Mission Statement - De-Spinning the Pro-Taser Propaganda

Yeah right, 'Excited Delirium' my ass...


The primary purpose of this blog is to provide an outlet for my observations and analysis about tasers, taser "associated" deaths, and the behaviour exhibited by the management, employees and minions of Taser International. In general, everything is linked back to external sources, often via previous posts on the same topic, so that readers can fact-check to their heart's content. This blog was started in late-2007 when Canadians were enraged by the taser death of Robert Dziekanski and four others in a short three month period. The cocky attitude exhibited by the Taser International spokespuppet, and his preposterous proposal that Mr. Dziekanski coincidentally died of "excited delirium" at the time of his taser-death, led me to choose the blog name I did and provides my motivation. I have zero financial ties to this issue.

Wednesday, June 16, 2010

The RCMP's "sames and opposites"

Vancouver, BC - One day before RCMP Deputy Commissioner Gary Bass publicly apologized to Robert Dziekanski's mother for the Mounties' role in his death, Bass emailed an RCMP member assuring him the apology did not mean the force was sorry for anything specific its officers did. ... [via TNT]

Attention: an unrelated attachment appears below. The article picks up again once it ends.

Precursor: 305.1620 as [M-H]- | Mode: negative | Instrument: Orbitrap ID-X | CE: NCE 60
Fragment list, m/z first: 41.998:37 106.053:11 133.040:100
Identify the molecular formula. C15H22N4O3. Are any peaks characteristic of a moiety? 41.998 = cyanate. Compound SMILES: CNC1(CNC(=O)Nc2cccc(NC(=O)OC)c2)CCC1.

RCMP Deputy Commissioner Gary Bass said, "...Your son's death is a tragedy and for the role the Force played in this tragedy, we offer our sincere apology. There are no words to express how sorry the RCMP is about your son's death and the pain this has brought."


"...for the role the Force played in this tragedy, we offer our sincere apology..."


The words from Comic-Singer Demetri Martin's "Sames and Opposites" [YouTube] might be applicable:

In life there are many things;
some of them are the same
and some are opposites.
Saying 'I apologize' is the very
same as saying 'I'm sorry';
...they're the same. ...
Unless you're at a funeral.

It's one thing to say "I'm sorry" in relationship to a death.

But when you apologize in relation to a death, it has an entirely different implication.

Trying to mince words doesn't change that.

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